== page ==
YA Weekend: When I Cast Your Shadow by Sarah Porter
I received a review copy from the publisher. This does not affect the contents of my review and all opinions are my own.
Mogsy’s Rating: 2.5 of 5 stars
Genre: Paranormal, Young Adult
Series: Stand Alone
Publisher: Tor Teen (September 12, 2017)
Length: 384 pages
When I Cast Your Shadow is a very different kind of story about a haunting. In it, we follow teenagers Ruby and Everett Bohnacker, twins who are still grieving for their older brother Dashiell following his tragic drug overdose. In life, Dash had been a popular, handsome, and charming young man, but underneath that perfection was also a cruel and manipulative side. Now not even death can stop him, as his devious spirit returns to the world of the living in order to coerce his siblings into helping him finish what he started.
First, Dash sets his sights on Ruby, knowing that her love for him would make her a malleable and compliant target. He invades her mind while she sleeps, convinces her to let him drown her in her dreams, which would then allow Dash to possess her waking body like a puppet. Not content with just having his little sister under his thumb though, Dash does the same thing to Everett next, using the boy’s concern for his twin as a weapon. With the ability to possess both his younger siblings, Dash proceeds to drag his family into a dangerous game, involving Ruby and Everett in his battle against some powerful dark forces in the Land of the Dead.
On paper, this book sounded awesome. The premise hinted at a possible new twist on ghosts and had the potential to be a creepy YA horror. Unfortunately though, the story ended up falling short of my expectations due to poor execution, as well as an overall sense of “strangeness” about it that just didn’t really sit well with me.
First were the unlikeable characters. Dash, whose role made him something of a trickster, was obviously meant to be unpleasant, but instead of making me feel more sympathetic towards Ruby or Everett, this only made me grow more frustrated with both of them. The twins are naïve and exasperating in their own ways. Totally blinded to Dash’s faults and unable to see him for the toxic influence he is, Ruby’s hero-worship of him made me feel incredibly uncomfortable, especially with the strong implications that her love for him went beyond the sisterly-brotherly type. Everett was also infuriating with his tunnel vision and complete lack of agency or ability to make any meaningful impact for most of the story, which is a shame because this was due to his character being treated like a footnote for the first half of the book.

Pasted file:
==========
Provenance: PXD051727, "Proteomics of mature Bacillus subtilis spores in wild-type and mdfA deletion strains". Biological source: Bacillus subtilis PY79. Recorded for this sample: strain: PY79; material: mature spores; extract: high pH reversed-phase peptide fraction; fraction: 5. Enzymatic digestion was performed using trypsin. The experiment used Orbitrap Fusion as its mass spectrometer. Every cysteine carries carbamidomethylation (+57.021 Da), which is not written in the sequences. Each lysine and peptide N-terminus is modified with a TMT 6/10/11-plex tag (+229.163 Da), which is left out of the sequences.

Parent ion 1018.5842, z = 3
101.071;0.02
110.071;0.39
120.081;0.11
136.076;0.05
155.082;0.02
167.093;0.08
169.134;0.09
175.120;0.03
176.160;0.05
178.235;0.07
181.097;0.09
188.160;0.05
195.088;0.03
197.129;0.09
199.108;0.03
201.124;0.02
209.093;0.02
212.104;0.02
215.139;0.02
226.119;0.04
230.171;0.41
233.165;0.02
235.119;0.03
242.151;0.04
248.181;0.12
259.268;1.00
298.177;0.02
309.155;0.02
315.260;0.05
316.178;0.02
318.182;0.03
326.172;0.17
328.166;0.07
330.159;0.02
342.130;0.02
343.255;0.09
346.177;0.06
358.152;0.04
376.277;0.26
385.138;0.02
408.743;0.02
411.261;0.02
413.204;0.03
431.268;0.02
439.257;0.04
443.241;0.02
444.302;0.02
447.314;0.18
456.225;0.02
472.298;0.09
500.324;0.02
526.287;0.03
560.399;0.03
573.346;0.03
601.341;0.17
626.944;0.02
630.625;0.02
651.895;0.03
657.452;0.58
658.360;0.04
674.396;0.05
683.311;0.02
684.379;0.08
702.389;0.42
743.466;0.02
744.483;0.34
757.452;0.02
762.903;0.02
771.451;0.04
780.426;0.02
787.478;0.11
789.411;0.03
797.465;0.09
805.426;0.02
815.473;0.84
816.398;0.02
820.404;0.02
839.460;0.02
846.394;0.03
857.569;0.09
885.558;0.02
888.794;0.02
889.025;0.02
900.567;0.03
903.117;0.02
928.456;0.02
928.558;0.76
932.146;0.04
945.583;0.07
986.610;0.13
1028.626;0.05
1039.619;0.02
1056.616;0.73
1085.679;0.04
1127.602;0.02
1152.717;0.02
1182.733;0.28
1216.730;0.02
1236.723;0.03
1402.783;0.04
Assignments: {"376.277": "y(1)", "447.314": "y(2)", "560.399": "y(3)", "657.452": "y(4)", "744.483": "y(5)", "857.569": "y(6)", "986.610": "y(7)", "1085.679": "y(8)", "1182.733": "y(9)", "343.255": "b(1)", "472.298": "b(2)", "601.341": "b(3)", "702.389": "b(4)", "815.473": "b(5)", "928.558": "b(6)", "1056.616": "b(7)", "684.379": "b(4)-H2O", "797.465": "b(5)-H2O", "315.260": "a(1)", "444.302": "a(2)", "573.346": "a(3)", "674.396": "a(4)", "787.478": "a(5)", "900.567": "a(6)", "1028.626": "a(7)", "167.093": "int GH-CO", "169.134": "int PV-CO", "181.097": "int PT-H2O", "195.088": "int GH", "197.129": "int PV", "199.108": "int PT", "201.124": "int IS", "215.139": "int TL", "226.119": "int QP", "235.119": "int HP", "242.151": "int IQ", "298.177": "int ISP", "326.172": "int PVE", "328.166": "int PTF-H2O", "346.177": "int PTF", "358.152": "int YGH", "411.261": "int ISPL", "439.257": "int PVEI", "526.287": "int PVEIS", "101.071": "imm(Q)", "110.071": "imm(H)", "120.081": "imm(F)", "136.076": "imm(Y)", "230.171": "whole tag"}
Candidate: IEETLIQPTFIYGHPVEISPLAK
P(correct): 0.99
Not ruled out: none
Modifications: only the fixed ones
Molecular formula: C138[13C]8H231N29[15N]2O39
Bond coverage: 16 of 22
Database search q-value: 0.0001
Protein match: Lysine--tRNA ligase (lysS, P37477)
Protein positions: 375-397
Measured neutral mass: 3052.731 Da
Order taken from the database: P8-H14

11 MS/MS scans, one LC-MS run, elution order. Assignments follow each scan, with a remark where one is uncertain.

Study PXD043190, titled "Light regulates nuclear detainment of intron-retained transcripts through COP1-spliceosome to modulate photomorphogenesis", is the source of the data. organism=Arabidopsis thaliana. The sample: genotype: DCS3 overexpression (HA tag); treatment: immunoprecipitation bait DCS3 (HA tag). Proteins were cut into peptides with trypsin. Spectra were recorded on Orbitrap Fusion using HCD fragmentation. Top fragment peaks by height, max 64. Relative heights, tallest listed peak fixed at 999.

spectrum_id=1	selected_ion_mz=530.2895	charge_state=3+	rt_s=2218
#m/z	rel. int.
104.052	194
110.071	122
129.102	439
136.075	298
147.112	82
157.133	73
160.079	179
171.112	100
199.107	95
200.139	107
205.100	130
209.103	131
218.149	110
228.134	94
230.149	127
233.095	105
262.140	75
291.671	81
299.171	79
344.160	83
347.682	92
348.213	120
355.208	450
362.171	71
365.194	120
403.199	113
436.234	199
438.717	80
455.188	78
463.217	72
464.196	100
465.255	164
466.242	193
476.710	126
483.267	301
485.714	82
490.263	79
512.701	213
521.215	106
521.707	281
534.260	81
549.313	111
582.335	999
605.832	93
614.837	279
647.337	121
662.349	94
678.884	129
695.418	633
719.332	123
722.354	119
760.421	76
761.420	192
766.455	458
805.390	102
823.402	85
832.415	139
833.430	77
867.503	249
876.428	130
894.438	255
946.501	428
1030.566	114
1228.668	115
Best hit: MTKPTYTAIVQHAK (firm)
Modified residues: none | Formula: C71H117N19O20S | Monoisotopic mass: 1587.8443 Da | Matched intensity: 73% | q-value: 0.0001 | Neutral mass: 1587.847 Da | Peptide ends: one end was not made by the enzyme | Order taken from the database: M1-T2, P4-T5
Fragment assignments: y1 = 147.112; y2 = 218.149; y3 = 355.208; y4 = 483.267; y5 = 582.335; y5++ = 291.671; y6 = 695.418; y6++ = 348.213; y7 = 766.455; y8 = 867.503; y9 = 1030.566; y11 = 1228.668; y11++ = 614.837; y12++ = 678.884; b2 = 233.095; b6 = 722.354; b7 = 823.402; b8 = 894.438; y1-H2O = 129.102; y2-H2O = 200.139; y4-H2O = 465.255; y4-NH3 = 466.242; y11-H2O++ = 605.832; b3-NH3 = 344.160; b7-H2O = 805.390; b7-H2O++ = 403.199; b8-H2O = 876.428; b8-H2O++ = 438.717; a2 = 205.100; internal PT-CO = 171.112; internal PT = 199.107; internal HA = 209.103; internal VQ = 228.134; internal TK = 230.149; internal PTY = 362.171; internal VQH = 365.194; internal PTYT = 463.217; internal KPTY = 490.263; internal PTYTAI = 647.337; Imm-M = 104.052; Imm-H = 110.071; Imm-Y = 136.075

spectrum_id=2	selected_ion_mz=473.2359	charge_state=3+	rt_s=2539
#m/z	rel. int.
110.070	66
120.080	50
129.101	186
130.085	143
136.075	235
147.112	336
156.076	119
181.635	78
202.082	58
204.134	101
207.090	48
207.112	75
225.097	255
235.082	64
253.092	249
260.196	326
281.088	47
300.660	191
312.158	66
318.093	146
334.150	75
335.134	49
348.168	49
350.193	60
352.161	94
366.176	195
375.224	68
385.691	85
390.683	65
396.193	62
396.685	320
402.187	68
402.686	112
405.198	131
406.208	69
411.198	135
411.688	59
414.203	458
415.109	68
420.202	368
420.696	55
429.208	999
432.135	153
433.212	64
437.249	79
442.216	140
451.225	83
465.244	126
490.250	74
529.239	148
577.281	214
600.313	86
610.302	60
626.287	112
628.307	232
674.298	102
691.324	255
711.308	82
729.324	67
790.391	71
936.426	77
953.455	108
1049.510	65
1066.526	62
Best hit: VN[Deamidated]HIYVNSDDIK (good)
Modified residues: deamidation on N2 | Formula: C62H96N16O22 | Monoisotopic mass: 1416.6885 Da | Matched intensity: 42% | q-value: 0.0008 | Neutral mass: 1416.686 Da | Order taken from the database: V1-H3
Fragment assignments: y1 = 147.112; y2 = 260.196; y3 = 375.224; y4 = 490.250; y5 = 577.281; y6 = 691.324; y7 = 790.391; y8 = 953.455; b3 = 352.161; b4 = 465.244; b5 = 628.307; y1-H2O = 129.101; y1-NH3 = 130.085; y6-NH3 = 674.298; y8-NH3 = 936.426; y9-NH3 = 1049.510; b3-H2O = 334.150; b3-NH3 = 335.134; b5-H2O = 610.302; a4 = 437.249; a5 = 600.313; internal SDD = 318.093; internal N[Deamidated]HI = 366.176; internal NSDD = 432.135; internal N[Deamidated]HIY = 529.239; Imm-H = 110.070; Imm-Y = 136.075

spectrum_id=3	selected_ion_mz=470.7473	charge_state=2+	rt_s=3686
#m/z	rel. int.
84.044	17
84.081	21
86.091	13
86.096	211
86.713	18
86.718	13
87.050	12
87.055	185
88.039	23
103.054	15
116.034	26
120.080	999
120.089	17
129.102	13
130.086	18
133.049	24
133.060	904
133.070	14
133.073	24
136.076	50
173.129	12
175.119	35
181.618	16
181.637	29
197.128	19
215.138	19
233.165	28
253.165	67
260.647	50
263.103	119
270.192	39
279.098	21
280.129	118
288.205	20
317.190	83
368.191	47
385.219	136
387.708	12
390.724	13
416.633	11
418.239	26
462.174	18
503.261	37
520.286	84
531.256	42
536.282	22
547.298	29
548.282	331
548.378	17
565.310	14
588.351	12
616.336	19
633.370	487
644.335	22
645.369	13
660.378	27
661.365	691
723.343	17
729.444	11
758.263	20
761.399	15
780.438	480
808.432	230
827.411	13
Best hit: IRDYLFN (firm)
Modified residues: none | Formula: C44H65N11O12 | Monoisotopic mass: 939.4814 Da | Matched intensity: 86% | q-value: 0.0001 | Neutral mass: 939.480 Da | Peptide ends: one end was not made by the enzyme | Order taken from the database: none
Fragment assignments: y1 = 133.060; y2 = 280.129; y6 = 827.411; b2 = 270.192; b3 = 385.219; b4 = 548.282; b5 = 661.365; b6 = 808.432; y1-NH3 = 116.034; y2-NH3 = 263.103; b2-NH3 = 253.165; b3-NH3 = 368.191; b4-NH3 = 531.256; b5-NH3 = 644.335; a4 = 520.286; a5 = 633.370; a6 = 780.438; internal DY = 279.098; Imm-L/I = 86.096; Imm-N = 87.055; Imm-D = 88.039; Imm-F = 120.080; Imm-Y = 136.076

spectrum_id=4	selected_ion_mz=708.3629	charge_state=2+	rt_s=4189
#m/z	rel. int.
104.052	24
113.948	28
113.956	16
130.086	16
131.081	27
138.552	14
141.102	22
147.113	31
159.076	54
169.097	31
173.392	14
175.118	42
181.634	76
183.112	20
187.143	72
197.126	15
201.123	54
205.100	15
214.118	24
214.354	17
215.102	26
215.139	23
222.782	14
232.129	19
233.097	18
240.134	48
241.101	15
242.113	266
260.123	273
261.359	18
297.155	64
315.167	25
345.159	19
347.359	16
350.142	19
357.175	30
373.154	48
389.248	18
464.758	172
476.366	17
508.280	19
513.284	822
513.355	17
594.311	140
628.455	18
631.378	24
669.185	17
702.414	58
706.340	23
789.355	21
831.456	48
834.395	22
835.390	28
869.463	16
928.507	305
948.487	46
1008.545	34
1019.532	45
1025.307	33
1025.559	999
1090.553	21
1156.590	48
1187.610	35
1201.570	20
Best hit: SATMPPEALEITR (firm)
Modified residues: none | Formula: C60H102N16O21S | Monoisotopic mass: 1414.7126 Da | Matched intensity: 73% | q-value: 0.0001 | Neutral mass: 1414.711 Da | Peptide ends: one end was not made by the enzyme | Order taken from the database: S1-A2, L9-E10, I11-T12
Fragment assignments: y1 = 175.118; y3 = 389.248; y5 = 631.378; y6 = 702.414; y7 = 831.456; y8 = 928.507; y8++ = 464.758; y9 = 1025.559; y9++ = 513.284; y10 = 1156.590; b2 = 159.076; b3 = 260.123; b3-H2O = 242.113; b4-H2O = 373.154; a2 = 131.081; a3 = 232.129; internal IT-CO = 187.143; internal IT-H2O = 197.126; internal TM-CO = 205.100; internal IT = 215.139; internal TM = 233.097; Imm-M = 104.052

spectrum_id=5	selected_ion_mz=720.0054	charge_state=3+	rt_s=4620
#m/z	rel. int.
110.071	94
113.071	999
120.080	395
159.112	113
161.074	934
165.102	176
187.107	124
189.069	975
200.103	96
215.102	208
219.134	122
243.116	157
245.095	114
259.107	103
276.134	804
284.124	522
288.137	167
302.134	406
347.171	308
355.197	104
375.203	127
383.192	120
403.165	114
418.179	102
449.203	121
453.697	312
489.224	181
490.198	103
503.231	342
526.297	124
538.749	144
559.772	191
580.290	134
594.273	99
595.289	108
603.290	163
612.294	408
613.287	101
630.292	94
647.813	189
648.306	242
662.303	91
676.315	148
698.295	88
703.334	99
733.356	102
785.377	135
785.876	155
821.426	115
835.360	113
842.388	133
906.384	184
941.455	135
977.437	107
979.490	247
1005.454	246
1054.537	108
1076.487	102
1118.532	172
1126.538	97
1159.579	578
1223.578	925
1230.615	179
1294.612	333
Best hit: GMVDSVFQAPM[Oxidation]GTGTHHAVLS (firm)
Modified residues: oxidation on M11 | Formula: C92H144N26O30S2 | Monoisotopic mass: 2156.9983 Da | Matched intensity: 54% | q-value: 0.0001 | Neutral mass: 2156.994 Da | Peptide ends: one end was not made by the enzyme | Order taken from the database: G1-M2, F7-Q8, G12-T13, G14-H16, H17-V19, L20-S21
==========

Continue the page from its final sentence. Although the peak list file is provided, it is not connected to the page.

On top of that, it was difficult to form any lasting connection with any of the characters because of how utterly bizarre and unrelatable they were. Most of what they said and did struck me as either strange, silly, or lacked common sense. Character development for Ruby and Everett wasn’t so much as non-existent as it was a complete mess, as they seemed to be always flip-flopping on their motivations or feelings. The worst was Dr. Bohnacker, who would be a loving father one moment, but in the next he would be spouting off some of the vilest, most spiteful things that not even a parent in their darkest moments of grief should ever say—especially in front of their surviving children. Speaking of which, a lot of the dialogue was also clunky and awkward, which often made me cringe and think, “No one actually talks like that.” The less said about the cloying nicknames Dash has for Ruby and Everett the better, and their annoying constant repetition.
To the novel’s credit, the plot was actually quite imaginative, though it would have been better if it hadn’t been so confusing. While I enjoyed the concept behind the Land of the Dead and thought that many of the ideas regarding the spirits and possession were creative and suitably chilling, I was disappointed in the lack of explanation into Dash’s conflict with the story’s main antagonist, Aloysius. He was just the “bad guy”, with no context to justify his endgame.
The result was this muddled narrative punctuated with brief periods of brilliance and clarity—because to be fair, the story here did have some outstanding moments. I just don’t want to make this sound like a terrible book with no redeeming qualities as that is simply not the case, though my ambivalence after finishing this novel did prevent me from giving it more than a mediocre star rating. Ultimately the story, characters, and writing all fell short of my expectations, but hopefully others drawn to this book will end up enjoying it more than I did.